This confusion helped set up the current showdown between Negroponte and congressional leaders. In early April, Michigan Rep. Peter Hoekstra, the Republican chairman of the House Intelligence Committee, announced his concern that Negroponte was "putting in more layers and slowing down the process" of intelligence collection and analysis. California Rep. Jane Harman, the senior Democrat on the same committee, echoed those concerns. "We don't want more billets, more bureaucracy, more buildings," she told the Los Angeles Times, discussing her closed-door reviews of Negroponte's operation. "We want more leadership."
In response, Negroponte has launched a public charm offensive, which brought him Thursday to the belly of the media beast, the grand ballroom of the National Press Club, where, for nearly an hour, he stood at a lectern attempting to make his case to the assembled journalists and guests. He began by directly addressing his critics in Congress. "Intelligence reform has not been a theory-based experiment or an exercise in bureaucratic bloat," he announced boldly.
It was a hard pitch, to say the least. Unable to delve into many classified details of his operation, Negroponte was forced to sell the sizzle because the steak is classified. But that left him to talk about the theoretical basis for the bureaucratic institutions he is building, even as he said he was not building bureaucratic institutions as a theoretical exercise. There was, he said, an "ongoing agenda for change" to synthesize the "competing objectives of the intelligence community's constituent parts," which would harness "a powerful integrating force." He then described a seemingly unending stream of acronyms that are doing the people's work.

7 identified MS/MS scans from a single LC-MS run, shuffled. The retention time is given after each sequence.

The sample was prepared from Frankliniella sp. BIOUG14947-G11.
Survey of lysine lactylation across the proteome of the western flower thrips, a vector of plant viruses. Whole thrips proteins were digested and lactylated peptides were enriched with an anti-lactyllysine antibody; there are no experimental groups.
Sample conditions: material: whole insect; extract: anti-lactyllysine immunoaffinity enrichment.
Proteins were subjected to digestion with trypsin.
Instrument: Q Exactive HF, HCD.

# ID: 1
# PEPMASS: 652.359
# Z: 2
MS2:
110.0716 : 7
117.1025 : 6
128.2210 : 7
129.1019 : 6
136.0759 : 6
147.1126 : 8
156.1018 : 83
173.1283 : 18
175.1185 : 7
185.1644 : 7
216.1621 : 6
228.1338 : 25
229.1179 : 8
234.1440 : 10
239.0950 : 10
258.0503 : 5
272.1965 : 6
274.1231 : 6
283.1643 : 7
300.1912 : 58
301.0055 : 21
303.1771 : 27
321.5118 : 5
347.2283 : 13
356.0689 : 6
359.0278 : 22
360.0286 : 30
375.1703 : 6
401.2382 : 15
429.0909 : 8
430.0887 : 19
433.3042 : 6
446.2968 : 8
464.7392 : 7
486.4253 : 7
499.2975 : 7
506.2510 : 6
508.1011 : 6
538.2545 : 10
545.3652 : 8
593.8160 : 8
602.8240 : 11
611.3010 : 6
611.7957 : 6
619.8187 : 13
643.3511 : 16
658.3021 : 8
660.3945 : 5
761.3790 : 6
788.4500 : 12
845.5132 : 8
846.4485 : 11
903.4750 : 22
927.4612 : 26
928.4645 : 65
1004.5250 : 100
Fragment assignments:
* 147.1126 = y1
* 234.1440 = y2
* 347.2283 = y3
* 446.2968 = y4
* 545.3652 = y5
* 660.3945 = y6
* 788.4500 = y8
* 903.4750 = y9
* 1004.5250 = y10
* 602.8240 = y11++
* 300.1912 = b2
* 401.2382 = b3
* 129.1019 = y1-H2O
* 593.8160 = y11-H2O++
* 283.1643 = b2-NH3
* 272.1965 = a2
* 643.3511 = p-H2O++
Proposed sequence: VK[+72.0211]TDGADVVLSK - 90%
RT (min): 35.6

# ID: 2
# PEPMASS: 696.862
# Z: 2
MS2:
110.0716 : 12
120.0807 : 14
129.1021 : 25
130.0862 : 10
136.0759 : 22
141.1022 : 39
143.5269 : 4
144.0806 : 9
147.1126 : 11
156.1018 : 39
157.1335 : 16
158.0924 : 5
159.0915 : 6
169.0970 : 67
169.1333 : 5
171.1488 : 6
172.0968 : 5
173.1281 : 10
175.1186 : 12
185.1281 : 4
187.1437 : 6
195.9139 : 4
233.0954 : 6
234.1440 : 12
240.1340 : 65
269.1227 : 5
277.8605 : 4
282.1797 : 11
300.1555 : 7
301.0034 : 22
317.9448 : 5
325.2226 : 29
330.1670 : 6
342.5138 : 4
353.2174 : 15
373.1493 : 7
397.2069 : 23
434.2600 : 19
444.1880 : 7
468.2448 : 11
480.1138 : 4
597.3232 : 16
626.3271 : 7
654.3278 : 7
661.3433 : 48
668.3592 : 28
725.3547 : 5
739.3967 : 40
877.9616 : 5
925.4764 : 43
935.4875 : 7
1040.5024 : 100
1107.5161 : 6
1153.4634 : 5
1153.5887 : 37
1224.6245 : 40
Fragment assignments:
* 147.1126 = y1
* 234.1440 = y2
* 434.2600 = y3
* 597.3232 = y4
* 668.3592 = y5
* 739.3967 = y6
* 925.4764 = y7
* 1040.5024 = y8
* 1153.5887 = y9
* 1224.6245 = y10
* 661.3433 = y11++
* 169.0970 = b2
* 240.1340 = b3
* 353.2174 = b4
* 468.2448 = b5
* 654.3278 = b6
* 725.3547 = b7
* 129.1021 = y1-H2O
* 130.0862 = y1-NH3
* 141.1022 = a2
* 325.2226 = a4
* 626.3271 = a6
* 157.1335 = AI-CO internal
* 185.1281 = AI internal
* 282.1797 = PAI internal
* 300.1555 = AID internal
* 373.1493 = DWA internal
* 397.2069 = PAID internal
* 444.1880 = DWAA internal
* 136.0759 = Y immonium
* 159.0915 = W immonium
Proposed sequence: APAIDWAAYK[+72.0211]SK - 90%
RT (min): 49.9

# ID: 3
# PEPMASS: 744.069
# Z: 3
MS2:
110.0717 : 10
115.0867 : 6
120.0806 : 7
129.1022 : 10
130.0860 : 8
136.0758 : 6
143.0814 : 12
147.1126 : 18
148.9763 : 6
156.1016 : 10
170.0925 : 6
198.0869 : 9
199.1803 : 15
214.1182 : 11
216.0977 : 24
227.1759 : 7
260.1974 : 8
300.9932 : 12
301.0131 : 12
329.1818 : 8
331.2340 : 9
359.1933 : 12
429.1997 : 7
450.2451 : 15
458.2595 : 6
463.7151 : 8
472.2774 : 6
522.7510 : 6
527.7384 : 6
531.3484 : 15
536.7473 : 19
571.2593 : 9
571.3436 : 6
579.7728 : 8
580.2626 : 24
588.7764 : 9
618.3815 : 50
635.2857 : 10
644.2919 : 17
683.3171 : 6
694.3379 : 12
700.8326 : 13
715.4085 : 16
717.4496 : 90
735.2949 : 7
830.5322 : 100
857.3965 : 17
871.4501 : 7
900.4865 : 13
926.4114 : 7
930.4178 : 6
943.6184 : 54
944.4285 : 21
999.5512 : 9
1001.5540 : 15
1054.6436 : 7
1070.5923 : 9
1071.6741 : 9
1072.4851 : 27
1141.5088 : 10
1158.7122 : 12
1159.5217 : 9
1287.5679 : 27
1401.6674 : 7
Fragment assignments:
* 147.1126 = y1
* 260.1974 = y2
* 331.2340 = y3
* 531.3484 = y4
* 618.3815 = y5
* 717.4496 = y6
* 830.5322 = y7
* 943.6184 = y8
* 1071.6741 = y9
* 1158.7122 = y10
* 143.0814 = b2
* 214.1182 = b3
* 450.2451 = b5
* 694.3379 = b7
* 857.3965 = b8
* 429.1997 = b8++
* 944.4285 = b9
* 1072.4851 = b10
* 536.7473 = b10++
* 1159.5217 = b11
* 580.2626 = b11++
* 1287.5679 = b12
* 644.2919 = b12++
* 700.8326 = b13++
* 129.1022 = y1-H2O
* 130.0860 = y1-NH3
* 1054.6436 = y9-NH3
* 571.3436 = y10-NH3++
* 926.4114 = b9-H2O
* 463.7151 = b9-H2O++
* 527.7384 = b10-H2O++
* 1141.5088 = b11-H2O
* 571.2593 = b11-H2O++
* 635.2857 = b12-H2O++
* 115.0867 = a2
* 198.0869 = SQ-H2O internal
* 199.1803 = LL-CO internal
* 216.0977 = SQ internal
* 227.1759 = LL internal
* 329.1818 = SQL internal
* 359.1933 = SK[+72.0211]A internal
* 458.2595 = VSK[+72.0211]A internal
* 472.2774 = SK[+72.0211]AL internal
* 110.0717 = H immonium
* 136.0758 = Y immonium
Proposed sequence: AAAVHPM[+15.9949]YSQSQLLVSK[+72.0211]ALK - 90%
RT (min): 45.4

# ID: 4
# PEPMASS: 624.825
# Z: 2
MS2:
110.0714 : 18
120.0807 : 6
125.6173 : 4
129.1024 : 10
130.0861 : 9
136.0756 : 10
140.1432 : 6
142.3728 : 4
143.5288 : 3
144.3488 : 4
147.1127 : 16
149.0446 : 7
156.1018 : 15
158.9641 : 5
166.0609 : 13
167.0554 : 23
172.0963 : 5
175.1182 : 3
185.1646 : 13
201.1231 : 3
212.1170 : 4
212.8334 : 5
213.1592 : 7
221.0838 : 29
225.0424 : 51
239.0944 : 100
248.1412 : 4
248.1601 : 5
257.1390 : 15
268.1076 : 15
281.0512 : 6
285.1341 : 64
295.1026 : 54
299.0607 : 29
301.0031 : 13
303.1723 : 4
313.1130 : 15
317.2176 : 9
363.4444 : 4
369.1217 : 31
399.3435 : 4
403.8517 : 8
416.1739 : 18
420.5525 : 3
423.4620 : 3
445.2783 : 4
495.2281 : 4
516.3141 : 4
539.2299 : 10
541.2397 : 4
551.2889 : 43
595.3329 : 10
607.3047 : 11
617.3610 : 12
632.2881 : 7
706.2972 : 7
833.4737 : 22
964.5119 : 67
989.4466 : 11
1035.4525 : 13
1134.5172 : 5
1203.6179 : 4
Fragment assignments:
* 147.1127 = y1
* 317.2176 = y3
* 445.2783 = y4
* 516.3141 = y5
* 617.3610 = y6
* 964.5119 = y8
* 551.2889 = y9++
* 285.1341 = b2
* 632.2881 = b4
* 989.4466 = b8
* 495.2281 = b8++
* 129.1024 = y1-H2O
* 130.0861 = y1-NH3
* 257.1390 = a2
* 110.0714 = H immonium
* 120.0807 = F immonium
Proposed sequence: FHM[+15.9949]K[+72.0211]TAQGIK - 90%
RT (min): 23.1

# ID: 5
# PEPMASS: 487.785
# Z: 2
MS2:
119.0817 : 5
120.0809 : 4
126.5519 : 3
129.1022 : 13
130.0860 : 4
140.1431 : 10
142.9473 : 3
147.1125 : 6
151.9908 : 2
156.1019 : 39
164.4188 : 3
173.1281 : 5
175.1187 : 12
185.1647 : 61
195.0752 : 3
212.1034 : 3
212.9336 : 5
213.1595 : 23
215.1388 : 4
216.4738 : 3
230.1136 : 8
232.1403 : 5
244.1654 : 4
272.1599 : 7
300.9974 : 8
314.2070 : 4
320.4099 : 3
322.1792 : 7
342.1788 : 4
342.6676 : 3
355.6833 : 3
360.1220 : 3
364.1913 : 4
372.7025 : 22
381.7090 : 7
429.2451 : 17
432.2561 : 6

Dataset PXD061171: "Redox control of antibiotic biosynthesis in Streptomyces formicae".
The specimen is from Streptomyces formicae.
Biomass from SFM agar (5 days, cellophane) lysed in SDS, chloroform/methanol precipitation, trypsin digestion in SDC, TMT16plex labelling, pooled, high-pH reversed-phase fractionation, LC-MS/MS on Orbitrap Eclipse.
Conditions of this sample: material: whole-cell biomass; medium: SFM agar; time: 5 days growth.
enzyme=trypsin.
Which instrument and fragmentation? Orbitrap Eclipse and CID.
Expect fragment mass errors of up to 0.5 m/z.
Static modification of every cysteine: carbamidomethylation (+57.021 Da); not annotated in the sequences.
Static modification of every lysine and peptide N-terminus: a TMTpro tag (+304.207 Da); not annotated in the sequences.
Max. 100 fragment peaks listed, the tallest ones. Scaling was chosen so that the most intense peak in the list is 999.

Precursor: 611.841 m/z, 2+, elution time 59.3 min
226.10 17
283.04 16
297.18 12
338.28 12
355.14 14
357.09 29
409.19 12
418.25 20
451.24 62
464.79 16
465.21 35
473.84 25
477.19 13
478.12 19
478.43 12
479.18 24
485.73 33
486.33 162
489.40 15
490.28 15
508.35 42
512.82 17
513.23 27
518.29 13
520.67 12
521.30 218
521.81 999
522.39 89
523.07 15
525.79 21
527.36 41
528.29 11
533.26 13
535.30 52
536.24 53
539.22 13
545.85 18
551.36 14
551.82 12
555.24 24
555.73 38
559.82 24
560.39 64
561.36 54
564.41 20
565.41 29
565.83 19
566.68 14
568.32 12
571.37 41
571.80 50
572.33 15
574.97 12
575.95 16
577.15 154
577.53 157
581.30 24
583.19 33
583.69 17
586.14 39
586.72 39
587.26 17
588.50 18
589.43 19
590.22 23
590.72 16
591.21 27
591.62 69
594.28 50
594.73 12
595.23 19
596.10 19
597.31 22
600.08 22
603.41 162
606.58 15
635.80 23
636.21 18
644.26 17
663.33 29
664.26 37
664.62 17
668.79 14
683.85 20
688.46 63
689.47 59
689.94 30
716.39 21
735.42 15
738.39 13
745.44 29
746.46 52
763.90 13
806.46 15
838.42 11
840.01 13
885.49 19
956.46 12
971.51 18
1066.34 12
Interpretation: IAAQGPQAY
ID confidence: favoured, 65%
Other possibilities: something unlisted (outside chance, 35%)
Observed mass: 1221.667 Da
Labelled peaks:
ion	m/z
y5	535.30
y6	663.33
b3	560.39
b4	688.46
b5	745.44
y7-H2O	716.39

Take, for example, the new NCTC (National Counterterrorism Center) that integrated 28 systems and conducts intragovernment teleconferences three times a day. The NCTC, Negroponte explained, is different from the new NCPC (National Counterproliferation Center), which works on threats from WMD (weapons of mass destruction) in part by deploying a new biological threats advisor (BTA). Over at the new National Clandestine Service (or NCS for short), intelligence assets have been recoordinating the recruitment of HUMINT (human intelligence) sources, while at the FBI the new NSB (National Security Branch) has begun meeting with the other "Big 5" intelligence agencies, like the CIA, the DIA (Defense Intelligence Agency) and the INR (the State Department's Bureau of Intelligence and Research). To top it all off, Negroponte assured everyone that he was involving most of these agencies in the presidential daily briefing (known as the PDB), which Negroponte most days personally delivers to the president.